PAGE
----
Over-hyped cryptocurrencies such as bitcoin are still in a period of “inflated expectations”, leading tech advisory firm Gartner has found.
As part of its 2015 ‘Hype Cycle’ report on emerging technologies, it included cryptocurrencies among the sectors marked by “over-enthusiasm” and “unrealistic projections”.
Gartner’s annual release – marketed at R&D teams – tracks the maturity of more than 2,000 nascent technologies on the road to mainstream adoption. It has five key stages that follow expectations over time: innovation trigger, peak of inflated expectations, trough of disillusionment, slope of enlightenment, plateau of productivity.
Cryptocurrencies first appeared in Gartner’s hype cycle in 2014, just after the ‘peak of inflated expectations’. This year they have moved a fraction lower, toward the so-called ‘trough of disillusionment’.
Meanwhile, cryptocurrency exchanges – a new entry on the chart – find themselves squarely in the middle of this trough, which is characterised by waning media interest.
They are predicted to ‘plateau’ in two to five years, much faster than cryptocurrencies, which Gartner estimates will ‘level out’ in five to ten years.
The firm’s vice president, Betsy Burton, said Gartner had featured the technologies in its report due to “high levels of interest” and the potential for “significant impact”.
Both cryptocurrencies and exchanges are placed in the firm’s ‘Digital business’ category, which focuses on ideas at the convergence of people, business and things. Augmented reality, the Internet of Things and wearables also feature.
“Physical assets become digitalized and become equal actors in the business value chain alongside already-digital entities, such as systems and apps,” the report explains.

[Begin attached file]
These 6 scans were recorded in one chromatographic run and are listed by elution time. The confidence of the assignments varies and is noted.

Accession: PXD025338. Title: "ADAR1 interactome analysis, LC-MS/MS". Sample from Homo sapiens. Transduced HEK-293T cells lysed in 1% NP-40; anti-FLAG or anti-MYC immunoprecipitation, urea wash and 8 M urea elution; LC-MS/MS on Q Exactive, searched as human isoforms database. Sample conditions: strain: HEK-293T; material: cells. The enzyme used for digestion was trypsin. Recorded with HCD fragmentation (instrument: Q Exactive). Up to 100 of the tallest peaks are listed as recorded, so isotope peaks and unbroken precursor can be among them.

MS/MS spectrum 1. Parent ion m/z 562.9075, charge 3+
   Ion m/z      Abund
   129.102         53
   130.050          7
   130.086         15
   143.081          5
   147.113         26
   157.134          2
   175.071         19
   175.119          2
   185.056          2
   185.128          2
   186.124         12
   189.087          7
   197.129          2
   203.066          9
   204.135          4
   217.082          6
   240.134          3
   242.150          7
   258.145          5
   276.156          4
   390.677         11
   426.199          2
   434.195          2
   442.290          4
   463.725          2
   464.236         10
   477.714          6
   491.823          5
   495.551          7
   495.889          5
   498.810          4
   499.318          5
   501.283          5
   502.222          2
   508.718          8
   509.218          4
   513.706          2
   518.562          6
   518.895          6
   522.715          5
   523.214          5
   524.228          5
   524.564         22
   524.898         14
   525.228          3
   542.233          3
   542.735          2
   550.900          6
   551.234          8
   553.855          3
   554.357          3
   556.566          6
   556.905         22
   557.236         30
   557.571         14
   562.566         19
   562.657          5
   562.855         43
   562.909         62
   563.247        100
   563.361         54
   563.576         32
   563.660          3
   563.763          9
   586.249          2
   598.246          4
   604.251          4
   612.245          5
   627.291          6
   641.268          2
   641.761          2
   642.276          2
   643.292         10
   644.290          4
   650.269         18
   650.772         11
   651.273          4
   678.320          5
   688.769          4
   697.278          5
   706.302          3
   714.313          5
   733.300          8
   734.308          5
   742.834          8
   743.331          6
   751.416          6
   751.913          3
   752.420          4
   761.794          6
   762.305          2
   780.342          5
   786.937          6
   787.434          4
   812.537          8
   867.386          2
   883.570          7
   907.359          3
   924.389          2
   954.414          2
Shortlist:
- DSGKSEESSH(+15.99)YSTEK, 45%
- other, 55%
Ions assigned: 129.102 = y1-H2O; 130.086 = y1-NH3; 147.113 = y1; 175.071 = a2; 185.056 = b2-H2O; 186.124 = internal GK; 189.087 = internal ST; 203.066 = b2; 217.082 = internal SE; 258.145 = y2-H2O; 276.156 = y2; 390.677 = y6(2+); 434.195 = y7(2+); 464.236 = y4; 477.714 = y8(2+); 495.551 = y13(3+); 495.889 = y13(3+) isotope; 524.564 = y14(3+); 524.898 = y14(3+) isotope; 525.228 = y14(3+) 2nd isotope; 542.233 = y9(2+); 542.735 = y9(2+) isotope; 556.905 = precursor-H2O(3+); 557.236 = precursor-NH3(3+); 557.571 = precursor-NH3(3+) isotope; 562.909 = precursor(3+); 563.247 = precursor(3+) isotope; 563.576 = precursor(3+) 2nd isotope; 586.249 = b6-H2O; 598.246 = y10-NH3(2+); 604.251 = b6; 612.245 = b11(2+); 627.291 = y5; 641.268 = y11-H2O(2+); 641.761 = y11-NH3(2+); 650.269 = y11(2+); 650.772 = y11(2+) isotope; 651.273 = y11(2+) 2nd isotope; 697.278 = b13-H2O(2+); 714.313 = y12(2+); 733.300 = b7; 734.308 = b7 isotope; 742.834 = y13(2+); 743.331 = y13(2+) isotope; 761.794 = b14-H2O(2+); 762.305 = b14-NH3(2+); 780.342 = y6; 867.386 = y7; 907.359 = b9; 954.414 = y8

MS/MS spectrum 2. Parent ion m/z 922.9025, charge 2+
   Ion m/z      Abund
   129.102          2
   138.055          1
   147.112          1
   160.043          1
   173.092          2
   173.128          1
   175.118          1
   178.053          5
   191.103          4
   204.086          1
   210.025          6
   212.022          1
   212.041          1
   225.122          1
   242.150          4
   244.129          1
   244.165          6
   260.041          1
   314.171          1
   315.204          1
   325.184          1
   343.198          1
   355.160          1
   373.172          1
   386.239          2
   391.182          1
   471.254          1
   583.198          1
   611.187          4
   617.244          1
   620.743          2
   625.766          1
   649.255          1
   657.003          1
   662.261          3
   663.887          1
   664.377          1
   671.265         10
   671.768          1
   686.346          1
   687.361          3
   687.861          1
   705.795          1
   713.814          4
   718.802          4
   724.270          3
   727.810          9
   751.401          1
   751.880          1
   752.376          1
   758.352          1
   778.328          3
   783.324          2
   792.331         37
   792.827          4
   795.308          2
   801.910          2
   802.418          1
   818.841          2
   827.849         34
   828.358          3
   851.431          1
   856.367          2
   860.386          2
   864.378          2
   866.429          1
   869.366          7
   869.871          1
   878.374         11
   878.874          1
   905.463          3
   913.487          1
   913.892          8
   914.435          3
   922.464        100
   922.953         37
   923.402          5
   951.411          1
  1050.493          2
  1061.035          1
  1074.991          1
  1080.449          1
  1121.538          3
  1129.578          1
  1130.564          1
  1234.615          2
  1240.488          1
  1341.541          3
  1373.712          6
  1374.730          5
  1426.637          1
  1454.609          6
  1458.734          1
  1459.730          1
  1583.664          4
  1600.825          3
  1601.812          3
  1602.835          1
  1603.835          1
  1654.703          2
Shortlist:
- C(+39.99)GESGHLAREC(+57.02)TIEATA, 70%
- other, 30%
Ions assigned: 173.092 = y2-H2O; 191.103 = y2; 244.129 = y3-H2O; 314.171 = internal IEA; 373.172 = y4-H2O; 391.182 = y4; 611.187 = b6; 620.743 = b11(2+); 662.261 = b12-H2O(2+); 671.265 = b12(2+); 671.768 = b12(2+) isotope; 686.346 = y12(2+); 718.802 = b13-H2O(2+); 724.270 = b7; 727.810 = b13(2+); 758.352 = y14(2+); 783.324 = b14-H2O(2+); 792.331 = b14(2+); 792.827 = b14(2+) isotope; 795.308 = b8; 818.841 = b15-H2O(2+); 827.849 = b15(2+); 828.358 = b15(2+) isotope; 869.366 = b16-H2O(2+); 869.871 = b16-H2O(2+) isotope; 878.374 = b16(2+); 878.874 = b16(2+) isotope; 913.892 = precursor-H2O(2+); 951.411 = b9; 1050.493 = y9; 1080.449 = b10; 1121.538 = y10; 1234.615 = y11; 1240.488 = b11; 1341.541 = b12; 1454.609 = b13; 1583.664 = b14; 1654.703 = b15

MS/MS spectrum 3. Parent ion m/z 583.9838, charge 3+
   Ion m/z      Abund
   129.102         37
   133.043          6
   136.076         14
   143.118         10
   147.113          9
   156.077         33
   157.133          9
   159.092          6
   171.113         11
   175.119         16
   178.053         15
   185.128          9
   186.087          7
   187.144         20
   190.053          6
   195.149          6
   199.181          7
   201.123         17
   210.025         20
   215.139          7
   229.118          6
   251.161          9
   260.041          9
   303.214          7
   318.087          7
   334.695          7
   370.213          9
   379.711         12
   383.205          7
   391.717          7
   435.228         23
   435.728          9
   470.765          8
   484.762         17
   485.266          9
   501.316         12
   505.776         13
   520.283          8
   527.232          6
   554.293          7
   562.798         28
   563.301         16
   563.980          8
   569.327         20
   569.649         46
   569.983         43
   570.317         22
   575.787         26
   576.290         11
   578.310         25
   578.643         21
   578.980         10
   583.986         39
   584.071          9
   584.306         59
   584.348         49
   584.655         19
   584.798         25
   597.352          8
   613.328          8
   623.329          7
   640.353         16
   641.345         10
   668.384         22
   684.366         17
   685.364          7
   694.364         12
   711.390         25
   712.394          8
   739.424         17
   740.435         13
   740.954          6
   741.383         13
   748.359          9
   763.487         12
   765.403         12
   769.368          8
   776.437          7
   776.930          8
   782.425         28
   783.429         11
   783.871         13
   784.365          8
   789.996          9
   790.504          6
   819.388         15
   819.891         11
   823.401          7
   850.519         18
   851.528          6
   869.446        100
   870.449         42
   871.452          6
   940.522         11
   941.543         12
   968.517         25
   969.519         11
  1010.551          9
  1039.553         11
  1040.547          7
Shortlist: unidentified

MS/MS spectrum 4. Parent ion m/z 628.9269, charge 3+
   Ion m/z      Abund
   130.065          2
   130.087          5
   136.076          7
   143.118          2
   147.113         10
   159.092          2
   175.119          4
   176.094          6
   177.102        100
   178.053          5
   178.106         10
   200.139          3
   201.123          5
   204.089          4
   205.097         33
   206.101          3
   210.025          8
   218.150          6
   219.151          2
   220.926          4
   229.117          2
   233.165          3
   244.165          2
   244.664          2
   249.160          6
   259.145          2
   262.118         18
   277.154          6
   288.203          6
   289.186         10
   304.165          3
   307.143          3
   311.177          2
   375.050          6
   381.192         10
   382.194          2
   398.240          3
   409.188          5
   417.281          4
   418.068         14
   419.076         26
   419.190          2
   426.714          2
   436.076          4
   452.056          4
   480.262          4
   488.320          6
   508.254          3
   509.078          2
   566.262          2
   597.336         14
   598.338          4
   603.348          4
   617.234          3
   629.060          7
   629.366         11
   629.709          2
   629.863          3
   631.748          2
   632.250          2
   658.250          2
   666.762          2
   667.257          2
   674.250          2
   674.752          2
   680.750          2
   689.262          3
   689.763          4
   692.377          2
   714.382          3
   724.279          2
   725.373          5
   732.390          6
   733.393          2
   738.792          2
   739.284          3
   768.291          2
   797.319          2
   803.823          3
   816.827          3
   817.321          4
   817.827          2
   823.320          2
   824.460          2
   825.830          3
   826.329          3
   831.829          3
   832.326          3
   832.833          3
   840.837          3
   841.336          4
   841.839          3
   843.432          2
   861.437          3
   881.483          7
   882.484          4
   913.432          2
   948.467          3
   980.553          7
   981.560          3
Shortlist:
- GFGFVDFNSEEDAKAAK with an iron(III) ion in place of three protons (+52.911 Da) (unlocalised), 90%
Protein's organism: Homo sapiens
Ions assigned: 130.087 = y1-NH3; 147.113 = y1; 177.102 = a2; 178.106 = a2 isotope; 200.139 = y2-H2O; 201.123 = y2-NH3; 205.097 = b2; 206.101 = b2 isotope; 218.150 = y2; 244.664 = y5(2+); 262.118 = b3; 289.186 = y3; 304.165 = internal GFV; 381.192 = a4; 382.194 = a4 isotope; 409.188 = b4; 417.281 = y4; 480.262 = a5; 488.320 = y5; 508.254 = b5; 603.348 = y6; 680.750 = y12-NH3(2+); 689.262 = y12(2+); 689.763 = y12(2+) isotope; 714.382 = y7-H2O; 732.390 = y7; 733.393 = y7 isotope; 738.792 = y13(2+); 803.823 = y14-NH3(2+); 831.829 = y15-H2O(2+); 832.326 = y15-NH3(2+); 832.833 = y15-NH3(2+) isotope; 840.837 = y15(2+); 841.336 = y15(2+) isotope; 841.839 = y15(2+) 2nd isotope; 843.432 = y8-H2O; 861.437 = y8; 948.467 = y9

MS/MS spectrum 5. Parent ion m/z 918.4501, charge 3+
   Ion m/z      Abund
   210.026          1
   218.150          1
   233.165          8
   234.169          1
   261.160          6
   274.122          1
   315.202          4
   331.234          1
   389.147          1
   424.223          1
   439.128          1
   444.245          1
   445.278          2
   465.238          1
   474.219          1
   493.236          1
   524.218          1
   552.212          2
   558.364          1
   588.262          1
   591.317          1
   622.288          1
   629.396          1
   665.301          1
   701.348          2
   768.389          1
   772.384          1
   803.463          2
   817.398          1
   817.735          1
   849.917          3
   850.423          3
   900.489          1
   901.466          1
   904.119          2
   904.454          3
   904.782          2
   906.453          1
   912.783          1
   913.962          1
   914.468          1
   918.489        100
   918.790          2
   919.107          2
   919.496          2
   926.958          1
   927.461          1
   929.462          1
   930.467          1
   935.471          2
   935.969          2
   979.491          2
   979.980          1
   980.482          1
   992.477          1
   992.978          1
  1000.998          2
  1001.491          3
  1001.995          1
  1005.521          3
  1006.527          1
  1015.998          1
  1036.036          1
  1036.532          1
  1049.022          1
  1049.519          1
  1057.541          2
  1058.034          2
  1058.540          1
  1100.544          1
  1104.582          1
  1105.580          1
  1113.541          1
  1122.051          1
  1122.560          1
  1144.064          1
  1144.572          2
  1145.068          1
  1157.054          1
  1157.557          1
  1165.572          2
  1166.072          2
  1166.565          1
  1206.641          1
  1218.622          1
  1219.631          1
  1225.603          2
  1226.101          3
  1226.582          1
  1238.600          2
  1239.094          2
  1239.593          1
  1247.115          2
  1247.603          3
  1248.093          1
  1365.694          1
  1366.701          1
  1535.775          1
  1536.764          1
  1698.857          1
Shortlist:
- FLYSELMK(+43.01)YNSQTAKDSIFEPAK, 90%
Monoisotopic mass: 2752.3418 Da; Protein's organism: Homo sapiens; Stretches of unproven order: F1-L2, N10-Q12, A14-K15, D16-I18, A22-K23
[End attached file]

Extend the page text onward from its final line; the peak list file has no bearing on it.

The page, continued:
Cryptocurrencies are rated ‘high’ for transformational impact, meaning they can create new ways to save or make businesses money, while cryptocurrency exchanges are ‘moderate’, meaning they provide ‘incremental’ improvements to established processes.
Over the hill?
Although bitcoin has received over $860m in VC investment to date, our most recent State of Bitcoin report indicated that mainstream media mentions have been on the decline this year – as ‘blockchain’ grows as a buzzword.
Even back in 2014, Jerry Brito, now executive director at Coin Center, told CoinDesk he had started to witness a hype slump:
“At one point, bitcoin and virtual currencies were a novel and interesting story. The sexier angles including Silk Road were there. Since the novelty has worn off and the bad actors are being driven out of the ecosystem, they have lost interest.”
Last November, researchers in Poland found a strong correlation between bitcoin’s price and media ‘hype’, whether this – or the descent into the ‘Trough of Disillusionment’ – could explain the currency’s recent dip remains to be seen.
Paparazzi image via Shutterstock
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